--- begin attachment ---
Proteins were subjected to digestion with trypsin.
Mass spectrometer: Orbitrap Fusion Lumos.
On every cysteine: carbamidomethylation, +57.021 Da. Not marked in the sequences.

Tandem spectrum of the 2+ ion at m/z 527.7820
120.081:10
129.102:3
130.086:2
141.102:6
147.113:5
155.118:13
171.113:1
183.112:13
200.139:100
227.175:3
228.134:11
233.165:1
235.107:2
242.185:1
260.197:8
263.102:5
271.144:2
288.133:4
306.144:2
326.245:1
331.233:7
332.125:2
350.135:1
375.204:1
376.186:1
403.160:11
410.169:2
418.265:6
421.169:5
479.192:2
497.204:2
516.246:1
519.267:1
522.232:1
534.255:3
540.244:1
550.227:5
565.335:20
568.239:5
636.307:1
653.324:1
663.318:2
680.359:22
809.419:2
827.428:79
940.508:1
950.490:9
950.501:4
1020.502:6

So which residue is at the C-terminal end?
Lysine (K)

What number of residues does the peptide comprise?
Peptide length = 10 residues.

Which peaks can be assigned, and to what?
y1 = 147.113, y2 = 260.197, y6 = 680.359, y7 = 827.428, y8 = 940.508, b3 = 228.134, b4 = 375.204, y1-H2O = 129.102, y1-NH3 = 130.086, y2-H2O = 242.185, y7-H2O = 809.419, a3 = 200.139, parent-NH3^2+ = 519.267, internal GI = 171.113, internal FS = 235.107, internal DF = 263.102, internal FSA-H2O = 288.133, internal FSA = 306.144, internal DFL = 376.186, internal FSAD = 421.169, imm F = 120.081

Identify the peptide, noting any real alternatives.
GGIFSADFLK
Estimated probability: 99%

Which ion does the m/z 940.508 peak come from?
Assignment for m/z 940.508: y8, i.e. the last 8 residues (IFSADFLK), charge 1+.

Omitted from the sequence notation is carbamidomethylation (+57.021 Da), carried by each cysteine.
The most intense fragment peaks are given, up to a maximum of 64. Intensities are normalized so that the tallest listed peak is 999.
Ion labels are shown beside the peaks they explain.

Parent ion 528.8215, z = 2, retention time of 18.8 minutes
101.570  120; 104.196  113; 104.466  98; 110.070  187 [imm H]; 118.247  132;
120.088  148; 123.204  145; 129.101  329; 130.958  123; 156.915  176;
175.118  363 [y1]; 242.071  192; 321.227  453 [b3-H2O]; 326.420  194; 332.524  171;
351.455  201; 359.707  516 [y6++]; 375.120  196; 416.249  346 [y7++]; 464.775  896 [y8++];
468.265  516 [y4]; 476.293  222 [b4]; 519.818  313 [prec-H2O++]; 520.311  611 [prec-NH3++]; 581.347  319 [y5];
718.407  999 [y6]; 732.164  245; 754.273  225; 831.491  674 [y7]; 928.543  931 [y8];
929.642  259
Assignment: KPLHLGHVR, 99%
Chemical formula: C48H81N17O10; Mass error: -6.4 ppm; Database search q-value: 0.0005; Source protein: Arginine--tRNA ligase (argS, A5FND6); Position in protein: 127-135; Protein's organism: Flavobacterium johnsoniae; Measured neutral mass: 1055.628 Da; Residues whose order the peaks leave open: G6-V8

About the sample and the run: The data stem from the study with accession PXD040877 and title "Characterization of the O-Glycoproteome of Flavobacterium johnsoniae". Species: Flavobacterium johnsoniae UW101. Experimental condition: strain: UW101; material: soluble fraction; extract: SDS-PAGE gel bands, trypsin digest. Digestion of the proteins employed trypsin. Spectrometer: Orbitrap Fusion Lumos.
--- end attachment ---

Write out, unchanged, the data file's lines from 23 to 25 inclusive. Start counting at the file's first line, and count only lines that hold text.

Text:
306.144:2
326.245:1
331.233:7